KUALA LUMPUR: The government has been urged to play a more robust role in the knowledge economy as it is expected be a key driver of global economic growth.
One way it can do this is through strengthening the role of universities by supporting incubators and increasing the permeability between universities and the private sector, according to recommendations from a roundtable discussion on the knowledge economy.
Another is by creating a regulatory framework that encourages experimentation and favours innovation.
The roundtable discussion entitled “Malaysia’s path to a knowledge economy – lessons from home and abroad” was organised by think tank IDEAS and attended by key officials, lawyers, academics and researchers.
The group agreed that the knowledge economy required innovation and a robust framework for intellectual property (IP) rights as a part of its ecosystem.
They said strengthening IP rights would create more innovators, increase the GDP per capita and encourage foreign direct investment.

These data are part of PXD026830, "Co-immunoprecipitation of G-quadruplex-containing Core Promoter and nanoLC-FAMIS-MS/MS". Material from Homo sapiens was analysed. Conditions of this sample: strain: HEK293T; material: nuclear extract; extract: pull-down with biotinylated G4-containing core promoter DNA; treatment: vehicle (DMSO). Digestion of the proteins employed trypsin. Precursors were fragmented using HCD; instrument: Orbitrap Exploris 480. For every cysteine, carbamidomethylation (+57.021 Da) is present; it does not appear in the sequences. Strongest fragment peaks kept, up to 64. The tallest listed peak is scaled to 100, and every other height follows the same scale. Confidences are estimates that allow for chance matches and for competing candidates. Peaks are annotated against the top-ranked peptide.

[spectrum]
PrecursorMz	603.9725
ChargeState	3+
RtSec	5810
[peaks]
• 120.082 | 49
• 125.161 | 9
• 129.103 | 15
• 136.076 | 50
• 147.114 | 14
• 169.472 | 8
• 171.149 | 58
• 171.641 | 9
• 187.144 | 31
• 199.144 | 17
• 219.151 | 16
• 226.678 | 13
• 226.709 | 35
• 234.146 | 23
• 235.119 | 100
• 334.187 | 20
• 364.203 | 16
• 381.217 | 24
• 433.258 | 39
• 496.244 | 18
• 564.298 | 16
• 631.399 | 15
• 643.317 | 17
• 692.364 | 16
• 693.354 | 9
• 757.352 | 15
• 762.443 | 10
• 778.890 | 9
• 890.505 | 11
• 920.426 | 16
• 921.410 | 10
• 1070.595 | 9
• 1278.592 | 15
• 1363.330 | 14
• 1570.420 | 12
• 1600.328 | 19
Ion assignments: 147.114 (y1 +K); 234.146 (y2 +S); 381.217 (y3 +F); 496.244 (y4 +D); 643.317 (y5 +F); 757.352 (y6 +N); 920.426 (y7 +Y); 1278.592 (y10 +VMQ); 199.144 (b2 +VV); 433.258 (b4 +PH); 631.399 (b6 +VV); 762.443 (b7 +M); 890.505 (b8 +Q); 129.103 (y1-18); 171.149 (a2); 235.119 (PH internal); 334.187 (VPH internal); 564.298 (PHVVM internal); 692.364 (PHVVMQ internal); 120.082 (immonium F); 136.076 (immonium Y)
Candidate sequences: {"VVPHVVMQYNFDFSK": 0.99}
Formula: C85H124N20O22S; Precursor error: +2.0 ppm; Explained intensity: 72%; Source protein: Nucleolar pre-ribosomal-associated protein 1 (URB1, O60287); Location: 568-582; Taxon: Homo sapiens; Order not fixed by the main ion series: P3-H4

IDEAS said in a statement today that researchers in the US had shown that for every one-unit increase in patent rights, per capita income increased by US$780.
In commending Malaysia for the strengths of its innovation IP regime, including establishing the Malaysia Innovation Agency, the group encouraged the Malaysian government to adopt further reforms to promote the knowledge economy.
Their other recommendations to the government include:
- Supporting SMEs with innovation training to help close the productivity gap between smaller and larger firms;
- Placing innovation at the centre of the strategic plan for all government agencies;
- Providing rewards and incentives for collaboration between innovators and local industry; and
- Ensuring the education system produces high-skilled workers in scientific fields.
Commenting on the roundtable discussions, Ali Salman, acting CEO of IDEAS, said: “IP plays a crucial role in promoting innovation in the marketplace. Besides, IP plays a major role in enhancing the competitiveness of IP-concentrated industries.
“The knowledge economy will be the key driver of global, sustainable and equitable growth. To get there, strategic fiscal incentives by the government are important. Policymakers, academicians, industry players, lawyers, and relevant stakeholders need to work very closely to fortify Malaysia’s intellectual property rights policies and enforcement.”